In the wake of the tragedy in Alabama, there has as expected been a lot of discussion on the internet about the nature of the shooting and its implications. In some sense, my impression is that the case has become a Rorschach test for lots of people, and they’ve seen reflected in it their own concerns or political crusades. In that spirit, I thought I’d share a few thoughts on the incident and my impressions of some of the other commentary out there.
To summarize, last Friday afternoon at the University of Alabama in Huntsville three professors were killed and three others seriously wounded when a shooter opened fire at a biology faculty meeting. Biology professor Amy Bishop was taken into custody and charged with murder.
The “twist” to the story is that Bishop had been denied tenure in April, and had appealed the decision. The appeal was turned down on Friday, and this decision is what evidently precipitated the shooting.
This confluence of a school shooting and a tenure decision has brought up again the tired questions of allowing students to arm themselves on campus and the validity of tenure as an academic policy. Neither question has garnered that much attention this time around, but it irritates me to see them popping up like weeds yet again; it especially irritates me to see people using a tragedy like this one to push their pet political projects, literally only hours after the tragedy has occurred.
I predicted as soon as I saw the shooting that it wouldn’t take long for someone to make an argument that concealed weapons should be allowed on campus. I dread bringing this up again, because my last post on the subject, from almost two years ago, still brings out stupid right-wing commenters. Nevertheless, my prediction was correct: the first MSNBC article on the shooting quoted a student who complained that she was afraid to attend school because she couldn’t carry her gun (that article has since been revised and the quote removed). My response to this is the same as it was two years ago:
If there had only students had been allowed to carry guns on campus, the tragedy could have been prevented. This is an idiotic action-movie fantasy which is probably unique to the United States, where the tough-talkers have never actually faced an actual gun. If a shooter walks into a room without warning and opens fire with an automatic handgun, he will likely be able to empty his entire clip before anyone in the line of fire can effectively respond to the attack: A Glock, for instance, can fire 40 rounds per minute. There is also the concern that, for every incident which might be prevented by the presence of additional firearms, a half-dozen other incidents would be created by the presence of those weapons. As a university professor myself, I don’t want guns on campus: there are far too many students who, while not violent, might be tempted to use the presence of a weapon as an ill-advised attempt to intimidate the teacher. Even without weapons, threats against teachers are not uncommon.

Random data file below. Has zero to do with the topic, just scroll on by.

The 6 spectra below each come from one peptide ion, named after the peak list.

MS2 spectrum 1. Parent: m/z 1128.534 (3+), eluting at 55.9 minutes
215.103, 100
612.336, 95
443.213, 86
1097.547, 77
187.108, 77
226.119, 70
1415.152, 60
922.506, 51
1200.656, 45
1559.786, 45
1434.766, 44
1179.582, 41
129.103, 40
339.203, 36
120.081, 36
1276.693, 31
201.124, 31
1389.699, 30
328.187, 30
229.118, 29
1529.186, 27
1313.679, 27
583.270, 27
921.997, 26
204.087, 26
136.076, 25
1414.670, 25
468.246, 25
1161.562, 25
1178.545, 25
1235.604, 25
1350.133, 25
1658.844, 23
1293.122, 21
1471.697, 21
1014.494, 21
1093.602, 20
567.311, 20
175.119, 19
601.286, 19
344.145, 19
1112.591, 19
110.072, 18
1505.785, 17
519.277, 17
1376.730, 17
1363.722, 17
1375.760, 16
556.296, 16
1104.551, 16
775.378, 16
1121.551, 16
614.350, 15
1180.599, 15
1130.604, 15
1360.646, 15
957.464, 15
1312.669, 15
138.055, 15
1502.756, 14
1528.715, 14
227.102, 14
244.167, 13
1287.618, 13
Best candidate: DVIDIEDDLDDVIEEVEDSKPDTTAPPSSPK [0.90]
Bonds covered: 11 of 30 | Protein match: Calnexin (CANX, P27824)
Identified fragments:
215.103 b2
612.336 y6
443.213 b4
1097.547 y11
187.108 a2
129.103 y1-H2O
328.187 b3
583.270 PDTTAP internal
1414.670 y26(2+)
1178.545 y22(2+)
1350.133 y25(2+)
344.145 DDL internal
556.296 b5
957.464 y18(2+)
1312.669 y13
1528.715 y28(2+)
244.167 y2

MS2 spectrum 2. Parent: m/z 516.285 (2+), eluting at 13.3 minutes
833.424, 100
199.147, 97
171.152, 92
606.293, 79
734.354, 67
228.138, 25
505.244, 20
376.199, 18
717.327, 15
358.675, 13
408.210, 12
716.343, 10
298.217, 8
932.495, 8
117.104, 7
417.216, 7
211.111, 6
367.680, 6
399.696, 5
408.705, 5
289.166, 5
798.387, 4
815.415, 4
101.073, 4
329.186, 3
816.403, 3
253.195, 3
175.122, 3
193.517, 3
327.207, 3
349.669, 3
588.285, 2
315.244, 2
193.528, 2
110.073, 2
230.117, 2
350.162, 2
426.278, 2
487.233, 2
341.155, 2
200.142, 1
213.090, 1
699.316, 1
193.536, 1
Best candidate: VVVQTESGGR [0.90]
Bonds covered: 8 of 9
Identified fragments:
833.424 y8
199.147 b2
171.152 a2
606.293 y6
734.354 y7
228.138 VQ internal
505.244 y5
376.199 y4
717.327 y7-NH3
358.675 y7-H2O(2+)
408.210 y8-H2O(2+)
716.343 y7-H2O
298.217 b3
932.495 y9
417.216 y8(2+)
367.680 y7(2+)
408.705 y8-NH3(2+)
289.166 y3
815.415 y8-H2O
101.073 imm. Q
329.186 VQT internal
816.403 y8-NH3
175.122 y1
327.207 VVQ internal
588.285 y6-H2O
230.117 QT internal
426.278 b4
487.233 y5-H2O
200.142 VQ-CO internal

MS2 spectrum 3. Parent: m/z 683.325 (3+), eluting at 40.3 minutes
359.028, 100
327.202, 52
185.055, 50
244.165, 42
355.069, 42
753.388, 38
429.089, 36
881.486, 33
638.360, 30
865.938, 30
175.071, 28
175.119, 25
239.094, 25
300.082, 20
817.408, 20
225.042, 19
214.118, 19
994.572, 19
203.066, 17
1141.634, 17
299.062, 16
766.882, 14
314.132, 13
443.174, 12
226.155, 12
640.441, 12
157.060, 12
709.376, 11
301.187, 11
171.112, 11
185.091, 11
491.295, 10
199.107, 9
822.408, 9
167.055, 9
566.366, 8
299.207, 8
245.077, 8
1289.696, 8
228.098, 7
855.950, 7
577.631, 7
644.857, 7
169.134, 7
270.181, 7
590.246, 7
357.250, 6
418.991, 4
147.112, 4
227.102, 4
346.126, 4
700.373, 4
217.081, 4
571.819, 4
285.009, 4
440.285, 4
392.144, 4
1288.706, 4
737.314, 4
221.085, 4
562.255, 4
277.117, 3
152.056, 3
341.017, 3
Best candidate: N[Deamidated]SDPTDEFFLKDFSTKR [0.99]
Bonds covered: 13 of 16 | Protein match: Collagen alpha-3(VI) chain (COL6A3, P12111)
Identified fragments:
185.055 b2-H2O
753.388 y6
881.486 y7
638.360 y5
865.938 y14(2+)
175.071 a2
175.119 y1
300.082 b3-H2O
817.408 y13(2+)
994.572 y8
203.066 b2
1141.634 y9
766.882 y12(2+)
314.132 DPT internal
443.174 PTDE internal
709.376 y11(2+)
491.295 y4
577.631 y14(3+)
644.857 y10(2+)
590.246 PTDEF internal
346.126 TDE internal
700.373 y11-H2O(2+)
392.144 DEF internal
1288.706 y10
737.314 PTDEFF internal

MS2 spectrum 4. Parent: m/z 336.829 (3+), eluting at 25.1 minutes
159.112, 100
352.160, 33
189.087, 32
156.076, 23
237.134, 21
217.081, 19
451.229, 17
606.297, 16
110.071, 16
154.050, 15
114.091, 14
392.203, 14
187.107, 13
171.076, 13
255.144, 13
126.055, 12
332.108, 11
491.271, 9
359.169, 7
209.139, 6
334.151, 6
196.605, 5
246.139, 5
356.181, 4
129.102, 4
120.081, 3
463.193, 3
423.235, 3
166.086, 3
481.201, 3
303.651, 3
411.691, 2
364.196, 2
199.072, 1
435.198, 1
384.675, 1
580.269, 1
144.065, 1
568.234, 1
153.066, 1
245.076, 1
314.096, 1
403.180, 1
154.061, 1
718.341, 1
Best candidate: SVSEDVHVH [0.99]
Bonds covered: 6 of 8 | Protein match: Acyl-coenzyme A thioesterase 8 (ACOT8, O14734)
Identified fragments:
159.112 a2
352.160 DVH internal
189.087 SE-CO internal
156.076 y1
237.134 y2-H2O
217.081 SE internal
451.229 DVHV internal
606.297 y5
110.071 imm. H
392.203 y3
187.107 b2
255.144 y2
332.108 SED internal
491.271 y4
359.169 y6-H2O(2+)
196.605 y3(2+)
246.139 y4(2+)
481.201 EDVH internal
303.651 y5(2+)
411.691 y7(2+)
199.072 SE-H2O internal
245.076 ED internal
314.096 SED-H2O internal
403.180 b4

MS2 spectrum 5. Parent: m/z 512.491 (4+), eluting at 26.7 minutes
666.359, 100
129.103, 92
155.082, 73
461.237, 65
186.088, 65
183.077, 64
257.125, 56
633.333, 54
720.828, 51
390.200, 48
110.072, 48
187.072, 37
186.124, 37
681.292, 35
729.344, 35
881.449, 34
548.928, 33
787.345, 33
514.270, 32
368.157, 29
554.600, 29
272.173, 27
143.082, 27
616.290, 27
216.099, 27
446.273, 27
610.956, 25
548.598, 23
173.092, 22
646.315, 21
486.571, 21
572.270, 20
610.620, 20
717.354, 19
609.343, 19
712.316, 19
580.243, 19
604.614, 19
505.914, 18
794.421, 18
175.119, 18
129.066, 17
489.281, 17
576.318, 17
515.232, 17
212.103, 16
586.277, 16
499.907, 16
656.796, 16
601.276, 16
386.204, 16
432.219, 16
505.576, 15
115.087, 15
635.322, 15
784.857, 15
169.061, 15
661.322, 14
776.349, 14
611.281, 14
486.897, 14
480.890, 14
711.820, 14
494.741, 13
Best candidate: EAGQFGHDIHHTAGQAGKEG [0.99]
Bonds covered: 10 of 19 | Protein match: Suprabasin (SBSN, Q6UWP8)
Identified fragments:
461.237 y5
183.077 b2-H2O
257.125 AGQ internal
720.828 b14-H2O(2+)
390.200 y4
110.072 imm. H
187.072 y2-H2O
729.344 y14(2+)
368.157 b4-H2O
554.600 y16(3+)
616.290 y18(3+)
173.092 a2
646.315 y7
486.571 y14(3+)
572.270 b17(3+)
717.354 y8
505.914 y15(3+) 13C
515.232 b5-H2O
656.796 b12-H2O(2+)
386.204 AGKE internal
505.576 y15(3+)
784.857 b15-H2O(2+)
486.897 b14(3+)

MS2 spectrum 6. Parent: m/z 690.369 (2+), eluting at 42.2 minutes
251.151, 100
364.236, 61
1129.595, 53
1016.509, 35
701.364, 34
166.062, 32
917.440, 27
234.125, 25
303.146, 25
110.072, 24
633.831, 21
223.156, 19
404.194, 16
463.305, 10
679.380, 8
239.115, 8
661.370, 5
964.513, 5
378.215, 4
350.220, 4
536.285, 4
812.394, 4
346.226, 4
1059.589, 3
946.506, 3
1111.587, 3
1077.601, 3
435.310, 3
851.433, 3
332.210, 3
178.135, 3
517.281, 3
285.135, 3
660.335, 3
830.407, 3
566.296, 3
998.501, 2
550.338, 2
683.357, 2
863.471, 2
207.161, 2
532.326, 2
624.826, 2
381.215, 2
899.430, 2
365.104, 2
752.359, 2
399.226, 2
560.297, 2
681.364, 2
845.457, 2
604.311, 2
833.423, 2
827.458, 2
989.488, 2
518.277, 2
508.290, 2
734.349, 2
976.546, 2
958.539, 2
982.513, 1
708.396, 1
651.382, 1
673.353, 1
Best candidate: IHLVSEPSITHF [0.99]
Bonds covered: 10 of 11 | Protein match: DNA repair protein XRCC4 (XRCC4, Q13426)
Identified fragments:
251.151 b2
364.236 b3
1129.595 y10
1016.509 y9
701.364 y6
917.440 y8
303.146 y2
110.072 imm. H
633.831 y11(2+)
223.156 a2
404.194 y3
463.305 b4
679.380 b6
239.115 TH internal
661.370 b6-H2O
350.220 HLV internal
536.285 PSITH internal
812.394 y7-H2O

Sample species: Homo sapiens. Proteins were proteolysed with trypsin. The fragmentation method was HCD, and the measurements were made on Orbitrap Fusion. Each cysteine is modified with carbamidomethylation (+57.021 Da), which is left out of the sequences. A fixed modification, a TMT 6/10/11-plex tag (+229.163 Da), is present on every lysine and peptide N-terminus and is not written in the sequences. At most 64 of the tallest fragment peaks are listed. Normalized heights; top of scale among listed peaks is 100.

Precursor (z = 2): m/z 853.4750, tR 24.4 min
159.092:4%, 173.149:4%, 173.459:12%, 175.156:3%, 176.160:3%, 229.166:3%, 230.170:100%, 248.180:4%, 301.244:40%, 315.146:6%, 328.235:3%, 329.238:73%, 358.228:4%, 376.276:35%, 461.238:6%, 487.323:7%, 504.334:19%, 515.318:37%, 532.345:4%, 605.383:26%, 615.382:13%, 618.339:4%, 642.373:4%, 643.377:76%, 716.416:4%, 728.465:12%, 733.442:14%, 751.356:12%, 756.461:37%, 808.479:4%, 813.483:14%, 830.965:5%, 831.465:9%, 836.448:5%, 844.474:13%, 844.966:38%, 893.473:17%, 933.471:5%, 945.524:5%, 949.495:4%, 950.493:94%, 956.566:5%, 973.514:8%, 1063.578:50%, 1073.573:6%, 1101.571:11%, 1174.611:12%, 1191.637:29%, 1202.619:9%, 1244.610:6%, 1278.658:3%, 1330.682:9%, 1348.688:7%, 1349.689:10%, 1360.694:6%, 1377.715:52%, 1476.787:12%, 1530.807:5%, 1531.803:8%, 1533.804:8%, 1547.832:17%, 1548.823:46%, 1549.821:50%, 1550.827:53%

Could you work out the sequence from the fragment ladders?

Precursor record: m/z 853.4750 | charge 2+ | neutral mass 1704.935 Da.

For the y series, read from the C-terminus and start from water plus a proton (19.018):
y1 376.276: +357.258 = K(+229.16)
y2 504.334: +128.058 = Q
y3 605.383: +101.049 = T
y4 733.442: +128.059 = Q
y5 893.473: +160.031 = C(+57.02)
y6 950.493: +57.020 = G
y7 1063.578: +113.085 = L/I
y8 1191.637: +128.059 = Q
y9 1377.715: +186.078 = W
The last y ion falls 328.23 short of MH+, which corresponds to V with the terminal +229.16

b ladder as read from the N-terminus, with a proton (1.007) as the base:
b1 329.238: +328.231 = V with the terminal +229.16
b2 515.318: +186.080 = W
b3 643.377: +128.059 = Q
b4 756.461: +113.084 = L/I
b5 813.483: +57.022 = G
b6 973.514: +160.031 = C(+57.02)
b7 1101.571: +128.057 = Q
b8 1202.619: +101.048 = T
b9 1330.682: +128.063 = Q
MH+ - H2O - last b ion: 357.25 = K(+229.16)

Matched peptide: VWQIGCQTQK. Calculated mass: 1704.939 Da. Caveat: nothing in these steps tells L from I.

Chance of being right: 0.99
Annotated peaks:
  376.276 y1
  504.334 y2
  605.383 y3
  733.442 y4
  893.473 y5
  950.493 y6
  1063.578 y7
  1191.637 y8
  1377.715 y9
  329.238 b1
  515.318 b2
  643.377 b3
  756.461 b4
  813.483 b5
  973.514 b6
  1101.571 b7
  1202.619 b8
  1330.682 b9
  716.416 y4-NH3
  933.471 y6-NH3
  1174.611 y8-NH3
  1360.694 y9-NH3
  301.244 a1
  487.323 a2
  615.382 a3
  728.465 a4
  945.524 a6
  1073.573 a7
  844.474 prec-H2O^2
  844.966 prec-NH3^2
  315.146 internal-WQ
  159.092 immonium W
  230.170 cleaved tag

School shootings are, despite their news coverage, very rare. If a student is so afraid of such an unlikely event that they need to carry a gun everywhere they go, they should have psychiatric care, not a gun.
Anticipating a very silly counterargument, does this mean I wouldn’t love to have a gun if someone burst into my office and started shooting? Undoubtedly. But I am mature enough to realize that the overall societal risk of prolific firearms everywhere outweighs the benefit it might have in certain special scenarios.
The other recurring argument is that tenure makes professors lazy and unaccountable. For instance, this comment on a post I will mention again in a moment:
Tenure is part of the feudalistic structure in academia, ostensibly there only to promote research, academic freedom, rigor and to protect the professor from reprisal from grading too toughly or spending time on unpopular curriculum and the like. It does some of these things, but what it does vastly more of is to produce aging, lazy, self-satisfied professors who won out in the tenure hustle, while in their prime. The real labor that benefits the college is then done by systematically tortured and underpaid adjuncts.
Emphasis mine. This is another one of those statements that I respond by demanding: show me the proof. I’ve heard lots of people argue that tenure produces lazy professors, but I never see any of these people produce evidence beyond vague unsubstantiated anecdotes. I, personally, have submitted all my tenure paperwork and look to be in very good shape, yet I’m actually working harder than ever. Among my research colleagues who have tenure, I am hard pressed to find one who is just coasting along. Are there “aging, lazy, self-satisfied” tenured professors out there? Almost certainly; however, there are also lazy, self-satisfied workers in every career.
The whole argument sounds to me like a hollow right-wing trope, based on the assumption that people only work hard when subjected to negative reinforcement, in particular the threat of being fired hanging over their head. Part of the purpose of the tenure process, in my experience, is to select those professors for tenure who have a love of their job and a drive to excel at it.